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Published: Tuesday, February 5, 2013, 12:01 a.m.

On suffrage, Washington helped lead the way

  • Votes for Women magazine inserted posters in its editions and asked women to paste them up anywhere they could. The publication even included a recipe...

    Washington State Historical Society

    Votes for Women magazine inserted posters in its editions and asked women to paste them up anywhere they could. The publication even included a recipe for a flour and water paste.

On some of the big questions of the early 20th century, our state was a little ahead of the curve. Washington passed a dry law before Prohibition, and on Nov. 8, 1910, a decade before national suffrage, the men of Washington state voted overwhelmingly to grant women the right to vote.

Herald reporter Gale Fiege wrote about it near the 100th anniversary of the vote in 2010:

"Votes for Women," a statewide suffrage newspaper edited by Missouri Hanna of Edmonds, printed large posters and a recipe for flour paste with which to post the campaign messages. Even timid women can put up posters, the newspaper admonished.

The posters quoted Abraham Lincoln, Teddy Roosevelt and Mark Twain in their historical support for women's suffrage. Other posters noted that women in four other Western states and several other countries already were marking their ballots, so wasn't it time for Washington women to join them?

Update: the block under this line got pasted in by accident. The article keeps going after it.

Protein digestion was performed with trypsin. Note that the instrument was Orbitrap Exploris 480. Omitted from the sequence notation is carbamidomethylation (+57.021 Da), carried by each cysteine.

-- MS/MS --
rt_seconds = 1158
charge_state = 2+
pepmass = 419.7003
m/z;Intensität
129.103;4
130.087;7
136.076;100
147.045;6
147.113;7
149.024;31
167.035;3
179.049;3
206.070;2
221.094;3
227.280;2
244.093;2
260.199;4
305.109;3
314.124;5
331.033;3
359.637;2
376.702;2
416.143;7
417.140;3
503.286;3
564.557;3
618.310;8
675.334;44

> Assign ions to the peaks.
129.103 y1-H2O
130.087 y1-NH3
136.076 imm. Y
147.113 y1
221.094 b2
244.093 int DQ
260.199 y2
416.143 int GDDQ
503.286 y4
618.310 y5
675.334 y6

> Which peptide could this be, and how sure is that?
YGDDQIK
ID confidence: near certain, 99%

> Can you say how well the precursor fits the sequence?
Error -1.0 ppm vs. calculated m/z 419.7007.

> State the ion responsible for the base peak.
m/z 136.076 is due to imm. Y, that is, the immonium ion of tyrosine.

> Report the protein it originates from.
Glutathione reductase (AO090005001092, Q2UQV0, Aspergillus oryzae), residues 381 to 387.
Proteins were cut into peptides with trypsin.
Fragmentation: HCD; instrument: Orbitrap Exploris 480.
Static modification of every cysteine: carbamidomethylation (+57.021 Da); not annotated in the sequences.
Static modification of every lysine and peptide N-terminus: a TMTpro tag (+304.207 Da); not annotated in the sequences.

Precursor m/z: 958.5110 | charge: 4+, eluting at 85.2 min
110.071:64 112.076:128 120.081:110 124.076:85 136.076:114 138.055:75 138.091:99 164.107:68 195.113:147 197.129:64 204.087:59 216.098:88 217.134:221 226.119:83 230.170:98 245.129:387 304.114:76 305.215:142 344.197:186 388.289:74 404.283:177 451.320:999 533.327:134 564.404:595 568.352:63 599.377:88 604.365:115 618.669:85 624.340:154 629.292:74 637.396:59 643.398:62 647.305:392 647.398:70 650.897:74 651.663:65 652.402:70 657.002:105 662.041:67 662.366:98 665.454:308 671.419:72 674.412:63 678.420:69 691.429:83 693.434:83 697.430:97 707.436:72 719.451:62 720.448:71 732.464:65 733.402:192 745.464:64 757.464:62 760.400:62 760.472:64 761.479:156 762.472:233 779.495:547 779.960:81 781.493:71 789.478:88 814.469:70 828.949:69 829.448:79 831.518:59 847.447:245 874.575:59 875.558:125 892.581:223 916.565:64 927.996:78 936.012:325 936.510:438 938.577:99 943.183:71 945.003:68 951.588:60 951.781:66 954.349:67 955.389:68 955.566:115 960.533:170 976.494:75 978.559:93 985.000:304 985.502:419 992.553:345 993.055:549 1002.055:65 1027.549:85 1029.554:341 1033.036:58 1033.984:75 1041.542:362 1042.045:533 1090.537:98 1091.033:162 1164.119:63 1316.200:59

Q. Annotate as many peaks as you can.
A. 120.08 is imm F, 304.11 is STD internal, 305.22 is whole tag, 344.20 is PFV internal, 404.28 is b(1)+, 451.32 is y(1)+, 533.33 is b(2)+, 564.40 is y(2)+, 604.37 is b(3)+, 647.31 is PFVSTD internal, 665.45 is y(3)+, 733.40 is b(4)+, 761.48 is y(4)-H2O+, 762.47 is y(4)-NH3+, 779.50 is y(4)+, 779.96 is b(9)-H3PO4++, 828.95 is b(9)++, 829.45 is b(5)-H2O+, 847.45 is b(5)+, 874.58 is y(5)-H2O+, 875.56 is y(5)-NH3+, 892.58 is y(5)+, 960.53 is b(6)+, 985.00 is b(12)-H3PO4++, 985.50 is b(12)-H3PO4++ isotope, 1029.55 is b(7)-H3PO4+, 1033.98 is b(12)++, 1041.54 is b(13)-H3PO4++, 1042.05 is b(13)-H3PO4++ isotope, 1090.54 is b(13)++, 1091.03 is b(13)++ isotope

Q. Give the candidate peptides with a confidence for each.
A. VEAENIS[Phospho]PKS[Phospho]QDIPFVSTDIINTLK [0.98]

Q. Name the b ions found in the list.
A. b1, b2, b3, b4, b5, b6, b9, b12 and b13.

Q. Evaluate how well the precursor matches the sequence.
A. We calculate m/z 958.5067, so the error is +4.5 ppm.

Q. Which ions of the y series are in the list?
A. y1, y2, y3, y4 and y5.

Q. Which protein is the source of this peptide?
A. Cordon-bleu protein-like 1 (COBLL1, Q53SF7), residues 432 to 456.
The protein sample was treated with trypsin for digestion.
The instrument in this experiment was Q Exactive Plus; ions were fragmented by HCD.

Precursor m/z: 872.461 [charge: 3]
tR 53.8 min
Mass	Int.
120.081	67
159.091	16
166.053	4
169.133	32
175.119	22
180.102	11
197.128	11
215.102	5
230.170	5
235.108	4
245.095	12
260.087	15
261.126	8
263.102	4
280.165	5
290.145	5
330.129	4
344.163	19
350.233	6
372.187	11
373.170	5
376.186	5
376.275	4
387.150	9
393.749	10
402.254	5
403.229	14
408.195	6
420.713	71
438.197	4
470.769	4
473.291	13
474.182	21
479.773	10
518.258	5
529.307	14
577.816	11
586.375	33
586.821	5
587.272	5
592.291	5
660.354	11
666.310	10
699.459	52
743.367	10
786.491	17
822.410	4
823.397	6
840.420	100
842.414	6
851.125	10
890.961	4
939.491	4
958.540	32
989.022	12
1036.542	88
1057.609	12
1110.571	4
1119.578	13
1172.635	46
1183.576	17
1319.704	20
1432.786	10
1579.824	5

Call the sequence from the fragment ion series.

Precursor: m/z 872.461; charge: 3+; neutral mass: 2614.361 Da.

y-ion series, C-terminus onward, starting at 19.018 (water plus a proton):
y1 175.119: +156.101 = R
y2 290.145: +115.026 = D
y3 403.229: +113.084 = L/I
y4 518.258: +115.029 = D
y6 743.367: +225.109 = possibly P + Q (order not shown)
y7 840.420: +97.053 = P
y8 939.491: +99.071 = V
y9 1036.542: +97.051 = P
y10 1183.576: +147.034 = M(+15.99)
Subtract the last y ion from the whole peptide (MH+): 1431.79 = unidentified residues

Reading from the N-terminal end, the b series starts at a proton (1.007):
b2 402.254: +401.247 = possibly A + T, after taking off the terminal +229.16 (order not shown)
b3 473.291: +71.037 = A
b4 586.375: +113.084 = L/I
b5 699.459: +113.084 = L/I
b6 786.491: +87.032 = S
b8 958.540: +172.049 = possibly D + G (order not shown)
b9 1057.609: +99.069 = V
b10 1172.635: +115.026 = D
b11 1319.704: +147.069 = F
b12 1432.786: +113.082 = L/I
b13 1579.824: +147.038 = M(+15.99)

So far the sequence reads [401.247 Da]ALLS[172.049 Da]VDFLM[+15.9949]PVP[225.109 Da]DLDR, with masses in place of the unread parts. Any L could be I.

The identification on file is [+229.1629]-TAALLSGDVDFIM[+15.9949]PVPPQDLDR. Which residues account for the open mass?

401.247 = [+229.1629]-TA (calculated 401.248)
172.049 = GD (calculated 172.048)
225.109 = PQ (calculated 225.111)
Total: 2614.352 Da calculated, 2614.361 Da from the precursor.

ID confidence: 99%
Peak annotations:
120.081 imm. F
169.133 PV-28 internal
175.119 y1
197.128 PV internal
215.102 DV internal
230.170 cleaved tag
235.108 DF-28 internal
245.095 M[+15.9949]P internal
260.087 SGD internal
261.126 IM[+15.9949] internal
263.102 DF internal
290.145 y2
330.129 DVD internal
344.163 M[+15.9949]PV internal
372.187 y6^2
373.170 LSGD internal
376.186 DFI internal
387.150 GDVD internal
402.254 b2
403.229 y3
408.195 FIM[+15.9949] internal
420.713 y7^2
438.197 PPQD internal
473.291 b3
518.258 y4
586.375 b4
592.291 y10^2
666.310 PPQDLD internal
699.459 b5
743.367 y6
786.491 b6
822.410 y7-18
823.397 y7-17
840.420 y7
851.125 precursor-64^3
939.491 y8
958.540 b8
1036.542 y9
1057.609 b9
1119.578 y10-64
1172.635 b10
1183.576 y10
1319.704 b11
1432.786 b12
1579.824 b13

In downtown Everett, suffrage club members strung a large golden banner across Hewitt Avenue from their office on the third floor of the Commerce Building at Rockefeller Avenue. It read: "Vote for Amendment, Article VI. It Means Votes for Women."


The state was the first in a decade to give women the vote. It helped galvanize the national suffrage movement, and a decade later the 19th Amendment made equal voting rights for women the law of the land.

Read more about the suffrage movement in Everett and the rest of the state.



Story tags » Snohomish County history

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